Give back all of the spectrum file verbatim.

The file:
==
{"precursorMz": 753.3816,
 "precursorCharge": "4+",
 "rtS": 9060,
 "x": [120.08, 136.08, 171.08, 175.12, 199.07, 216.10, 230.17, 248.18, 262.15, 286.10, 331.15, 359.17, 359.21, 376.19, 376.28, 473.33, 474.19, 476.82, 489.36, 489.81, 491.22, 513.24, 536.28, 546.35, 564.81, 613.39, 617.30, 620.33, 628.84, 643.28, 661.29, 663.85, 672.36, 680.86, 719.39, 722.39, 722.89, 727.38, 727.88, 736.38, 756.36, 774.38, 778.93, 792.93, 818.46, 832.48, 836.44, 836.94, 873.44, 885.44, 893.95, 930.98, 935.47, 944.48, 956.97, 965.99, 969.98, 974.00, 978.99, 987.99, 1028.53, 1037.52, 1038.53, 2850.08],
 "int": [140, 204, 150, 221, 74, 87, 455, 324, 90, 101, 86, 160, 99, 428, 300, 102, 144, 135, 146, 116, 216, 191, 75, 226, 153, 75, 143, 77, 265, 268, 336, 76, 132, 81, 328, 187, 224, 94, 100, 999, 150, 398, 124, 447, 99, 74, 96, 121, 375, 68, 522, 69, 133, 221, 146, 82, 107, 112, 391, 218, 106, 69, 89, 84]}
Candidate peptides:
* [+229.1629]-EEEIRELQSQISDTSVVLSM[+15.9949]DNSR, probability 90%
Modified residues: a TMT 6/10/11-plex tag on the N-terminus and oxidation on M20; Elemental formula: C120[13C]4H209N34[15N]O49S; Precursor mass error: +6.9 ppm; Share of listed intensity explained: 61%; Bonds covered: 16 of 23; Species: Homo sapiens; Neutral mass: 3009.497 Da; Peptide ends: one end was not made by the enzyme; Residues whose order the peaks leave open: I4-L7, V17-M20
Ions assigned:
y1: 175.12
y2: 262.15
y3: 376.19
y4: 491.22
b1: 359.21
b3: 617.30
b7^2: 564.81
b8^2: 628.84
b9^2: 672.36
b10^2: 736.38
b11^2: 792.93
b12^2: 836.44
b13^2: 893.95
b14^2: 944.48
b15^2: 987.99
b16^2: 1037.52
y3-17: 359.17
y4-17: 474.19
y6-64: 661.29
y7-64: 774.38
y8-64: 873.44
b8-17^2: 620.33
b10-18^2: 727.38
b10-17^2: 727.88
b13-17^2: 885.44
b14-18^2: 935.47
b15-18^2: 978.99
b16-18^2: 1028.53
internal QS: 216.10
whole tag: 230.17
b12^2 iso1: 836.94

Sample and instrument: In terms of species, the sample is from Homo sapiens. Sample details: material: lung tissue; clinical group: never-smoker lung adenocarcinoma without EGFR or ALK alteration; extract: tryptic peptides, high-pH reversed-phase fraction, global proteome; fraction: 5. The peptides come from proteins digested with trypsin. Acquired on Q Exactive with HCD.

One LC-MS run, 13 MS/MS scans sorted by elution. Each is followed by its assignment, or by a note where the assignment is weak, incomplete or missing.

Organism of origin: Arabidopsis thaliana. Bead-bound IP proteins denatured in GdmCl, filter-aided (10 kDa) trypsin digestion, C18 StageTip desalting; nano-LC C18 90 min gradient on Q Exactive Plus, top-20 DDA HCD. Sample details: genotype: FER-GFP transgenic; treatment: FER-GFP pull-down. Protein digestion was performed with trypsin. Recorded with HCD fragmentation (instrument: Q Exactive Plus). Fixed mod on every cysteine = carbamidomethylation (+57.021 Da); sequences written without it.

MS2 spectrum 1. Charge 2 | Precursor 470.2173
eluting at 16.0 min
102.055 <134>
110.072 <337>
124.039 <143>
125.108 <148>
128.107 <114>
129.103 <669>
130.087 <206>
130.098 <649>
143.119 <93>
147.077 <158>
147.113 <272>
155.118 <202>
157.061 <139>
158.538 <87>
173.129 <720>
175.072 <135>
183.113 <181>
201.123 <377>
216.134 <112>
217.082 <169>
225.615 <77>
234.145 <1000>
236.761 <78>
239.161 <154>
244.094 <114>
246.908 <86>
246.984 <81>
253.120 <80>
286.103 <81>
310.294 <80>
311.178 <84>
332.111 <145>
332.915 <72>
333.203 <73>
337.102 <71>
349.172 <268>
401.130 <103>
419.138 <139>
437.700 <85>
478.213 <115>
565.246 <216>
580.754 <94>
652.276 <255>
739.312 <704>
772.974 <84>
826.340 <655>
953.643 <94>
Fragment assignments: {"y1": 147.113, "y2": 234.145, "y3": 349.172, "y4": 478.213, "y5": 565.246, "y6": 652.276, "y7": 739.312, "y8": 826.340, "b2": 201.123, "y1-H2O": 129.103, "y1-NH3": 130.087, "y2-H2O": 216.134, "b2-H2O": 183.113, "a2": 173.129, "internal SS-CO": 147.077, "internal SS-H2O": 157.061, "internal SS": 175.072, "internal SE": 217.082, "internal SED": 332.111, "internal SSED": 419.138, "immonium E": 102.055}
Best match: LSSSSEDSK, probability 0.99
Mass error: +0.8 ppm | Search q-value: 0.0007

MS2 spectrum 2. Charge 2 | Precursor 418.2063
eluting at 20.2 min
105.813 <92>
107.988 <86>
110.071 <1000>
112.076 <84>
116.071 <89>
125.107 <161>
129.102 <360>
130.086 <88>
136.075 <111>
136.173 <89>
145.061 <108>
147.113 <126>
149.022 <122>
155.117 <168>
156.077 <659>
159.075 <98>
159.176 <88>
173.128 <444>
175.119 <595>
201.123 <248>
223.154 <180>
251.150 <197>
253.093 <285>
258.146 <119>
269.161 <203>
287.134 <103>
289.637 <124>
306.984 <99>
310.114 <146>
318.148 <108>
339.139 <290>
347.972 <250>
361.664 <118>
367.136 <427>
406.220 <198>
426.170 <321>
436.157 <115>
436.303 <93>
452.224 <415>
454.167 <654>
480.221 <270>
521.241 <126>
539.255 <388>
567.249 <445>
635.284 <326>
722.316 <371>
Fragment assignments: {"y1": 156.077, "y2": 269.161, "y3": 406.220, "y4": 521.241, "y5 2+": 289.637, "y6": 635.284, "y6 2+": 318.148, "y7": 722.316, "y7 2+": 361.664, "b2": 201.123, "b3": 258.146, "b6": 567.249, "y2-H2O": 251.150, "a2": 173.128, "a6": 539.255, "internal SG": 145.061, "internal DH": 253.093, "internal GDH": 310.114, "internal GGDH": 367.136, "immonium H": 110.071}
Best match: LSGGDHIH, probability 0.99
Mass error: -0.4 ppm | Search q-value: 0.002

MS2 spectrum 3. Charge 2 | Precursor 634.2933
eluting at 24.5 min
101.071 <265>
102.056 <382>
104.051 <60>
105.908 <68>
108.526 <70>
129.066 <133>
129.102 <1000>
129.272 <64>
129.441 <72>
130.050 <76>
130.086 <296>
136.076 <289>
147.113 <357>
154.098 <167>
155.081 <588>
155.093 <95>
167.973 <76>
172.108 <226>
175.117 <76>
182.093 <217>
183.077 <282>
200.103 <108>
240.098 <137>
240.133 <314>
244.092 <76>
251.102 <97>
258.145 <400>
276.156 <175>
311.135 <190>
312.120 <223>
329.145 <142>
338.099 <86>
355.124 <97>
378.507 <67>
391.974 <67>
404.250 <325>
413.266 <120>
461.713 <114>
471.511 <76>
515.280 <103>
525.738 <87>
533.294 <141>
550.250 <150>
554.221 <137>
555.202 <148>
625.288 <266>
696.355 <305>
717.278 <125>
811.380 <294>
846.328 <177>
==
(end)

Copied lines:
{"precursorMz": 753.3816,
 "precursorCharge": "4+",
 "rtS": 9060,
 "x": [120.08, 136.08, 171.08, 175.12, 199.07, 216.10, 230.17, 248.18, 262.15, 286.10, 331.15, 359.17, 359.21, 376.19, 376.28, 473.33, 474.19, 476.82, 489.36, 489.81, 491.22, 513.24, 536.28, 546.35, 564.81, 613.39, 617.30, 620.33, 628.84, 643.28, 661.29, 663.85, 672.36, 680.86, 719.39, 722.39, 722.89, 727.38, 727.88, 736.38, 756.36, 774.38, 778.93, 792.93, 818.46, 832.48, 836.44, 836.94, 873.44, 885.44, 893.95, 930.98, 935.47, 944.48, 956.97, 965.99, 969.98, 974.00, 978.99, 987.99, 1028.53, 1037.52, 1038.53, 2850.08],
 "int": [140, 204, 150, 221, 74, 87, 455, 324, 90, 101, 86, 160, 99, 428, 300, 102, 144, 135, 146, 116, 216, 191, 75, 226, 153, 75, 143, 77, 265, 268, 336, 76, 132, 81, 328, 187, 224, 94, 100, 999, 150, 398, 124, 447, 99, 74, 96, 121, 375, 68, 522, 69, 133, 221, 146, 82, 107, 112, 391, 218, 106, 69, 89, 84]}
Candidate peptides:
* [+229.1629]-EEEIRELQSQISDTSVVLSM[+15.9949]DNSR, probability 90%
Modified residues: a TMT 6/10/11-plex tag on the N-terminus and oxidation on M20; Elemental formula: C120[13C]4H209N34[15N]O49S; Precursor mass error: +6.9 ppm; Share of listed intensity explained: 61%; Bonds covered: 16 of 23; Species: Homo sapiens; Neutral mass: 3009.497 Da; Peptide ends: one end was not made by the enzyme; Residues whose order the peaks leave open: I4-L7, V17-M20
Ions assigned:
y1: 175.12
y2: 262.15
y3: 376.19
y4: 491.22
b1: 359.21
b3: 617.30
b7^2: 564.81
b8^2: 628.84
b9^2: 672.36
b10^2: 736.38
b11^2: 792.93
b12^2: 836.44
b13^2: 893.95
b14^2: 944.48
b15^2: 987.99
b16^2: 1037.52
y3-17: 359.17
y4-17: 474.19
y6-64: 661.29
y7-64: 774.38
y8-64: 873.44
b8-17^2: 620.33
b10-18^2: 727.38
b10-17^2: 727.88
b13-17^2: 885.44
b14-18^2: 935.47
b15-18^2: 978.99
b16-18^2: 1028.53
internal QS: 216.10
whole tag: 230.17
b12^2 iso1: 836.94

Sample and instrument: In terms of species, the sample is from Homo sapiens. Sample details: material: lung tissue; clinical group: never-smoker lung adenocarcinoma without EGFR or ALK alteration; extract: tryptic peptides, high-pH reversed-phase fraction, global proteome; fraction: 5. The peptides come from proteins digested with trypsin. Acquired on Q Exactive with HCD.

One LC-MS run, 13 MS/MS scans sorted by elution. Each is followed by its assignment, or by a note where the assignment is weak, incomplete or missing.

Organism of origin: Arabidopsis thaliana. Bead-bound IP proteins denatured in GdmCl, filter-aided (10 kDa) trypsin digestion, C18 StageTip desalting; nano-LC C18 90 min gradient on Q Exactive Plus, top-20 DDA HCD. Sample details: genotype: FER-GFP transgenic; treatment: FER-GFP pull-down. Protein digestion was performed with trypsin. Recorded with HCD fragmentation (instrument: Q Exactive Plus). Fixed mod on every cysteine = carbamidomethylation (+57.021 Da); sequences written without it.

MS2 spectrum 1. Charge 2 | Precursor 470.2173
eluting at 16.0 min
102.055 <134>
110.072 <337>
124.039 <143>
125.108 <148>
128.107 <114>
129.103 <669>
130.087 <206>
130.098 <649>
143.119 <93>
147.077 <158>
147.113 <272>
155.118 <202>
157.061 <139>
158.538 <87>
173.129 <720>
175.072 <135>
183.113 <181>
201.123 <377>
216.134 <112>
217.082 <169>
225.615 <77>
234.145 <1000>
236.761 <78>
239.161 <154>
244.094 <114>
246.908 <86>
246.984 <81>
253.120 <80>
286.103 <81>
310.294 <80>
311.178 <84>
332.111 <145>
332.915 <72>
333.203 <73>
337.102 <71>
349.172 <268>
401.130 <103>
419.138 <139>
437.700 <85>
478.213 <115>
565.246 <216>
580.754 <94>
652.276 <255>
739.312 <704>
772.974 <84>
826.340 <655>
953.643 <94>
Fragment assignments: {"y1": 147.113, "y2": 234.145, "y3": 349.172, "y4": 478.213, "y5": 565.246, "y6": 652.276, "y7": 739.312, "y8": 826.340, "b2": 201.123, "y1-H2O": 129.103, "y1-NH3": 130.087, "y2-H2O": 216.134, "b2-H2O": 183.113, "a2": 173.129, "internal SS-CO": 147.077, "internal SS-H2O": 157.061, "internal SS": 175.072, "internal SE": 217.082, "internal SED": 332.111, "internal SSED": 419.138, "immonium E": 102.055}
Best match: LSSSSEDSK, probability 0.99
Mass error: +0.8 ppm | Search q-value: 0.0007

MS2 spectrum 2. Charge 2 | Precursor 418.2063
eluting at 20.2 min
105.813 <92>
107.988 <86>
110.071 <1000>
112.076 <84>
116.071 <89>
125.107 <161>
129.102 <360>
130.086 <88>
136.075 <111>
136.173 <89>
145.061 <108>
147.113 <126>
149.022 <122>
155.117 <168>
156.077 <659>
159.075 <98>
159.176 <88>
173.128 <444>
175.119 <595>
201.123 <248>
223.154 <180>
251.150 <197>
253.093 <285>
258.146 <119>
269.161 <203>
287.134 <103>
289.637 <124>
306.984 <99>
310.114 <146>
318.148 <108>
339.139 <290>
347.972 <250>
361.664 <118>
367.136 <427>
406.220 <198>
426.170 <321>
436.157 <115>
436.303 <93>
452.224 <415>
454.167 <654>
480.221 <270>
521.241 <126>
539.255 <388>
567.249 <445>
635.284 <326>
722.316 <371>
Fragment assignments: {"y1": 156.077, "y2": 269.161, "y3": 406.220, "y4": 521.241, "y5 2+": 289.637, "y6": 635.284, "y6 2+": 318.148, "y7": 722.316, "y7 2+": 361.664, "b2": 201.123, "b3": 258.146, "b6": 567.249, "y2-H2O": 251.150, "a2": 173.128, "a6": 539.255, "internal SG": 145.061, "internal DH": 253.093, "internal GDH": 310.114, "internal GGDH": 367.136, "immonium H": 110.071}
Best match: LSGGDHIH, probability 0.99
Mass error: -0.4 ppm | Search q-value: 0.002

MS2 spectrum 3. Charge 2 | Precursor 634.2933
eluting at 24.5 min
101.071 <265>
102.056 <382>
104.051 <60>
105.908 <68>
108.526 <70>
129.066 <133>
129.102 <1000>
129.272 <64>
129.441 <72>
130.050 <76>
130.086 <296>
136.076 <289>
147.113 <357>
154.098 <167>
155.081 <588>
155.093 <95>
167.973 <76>
172.108 <226>
175.117 <76>
182.093 <217>
183.077 <282>
200.103 <108>
240.098 <137>
240.133 <314>
244.092 <76>
251.102 <97>
258.145 <400>
276.156 <175>
311.135 <190>
312.120 <223>
329.145 <142>
338.099 <86>
355.124 <97>
378.507 <67>
391.974 <67>
404.250 <325>
413.266 <120>
461.713 <114>
471.511 <76>
515.280 <103>
525.738 <87>
533.294 <141>
550.250 <150>
554.221 <137>
555.202 <148>
625.288 <266>
696.355 <305>
717.278 <125>
811.380 <294>
846.328 <177>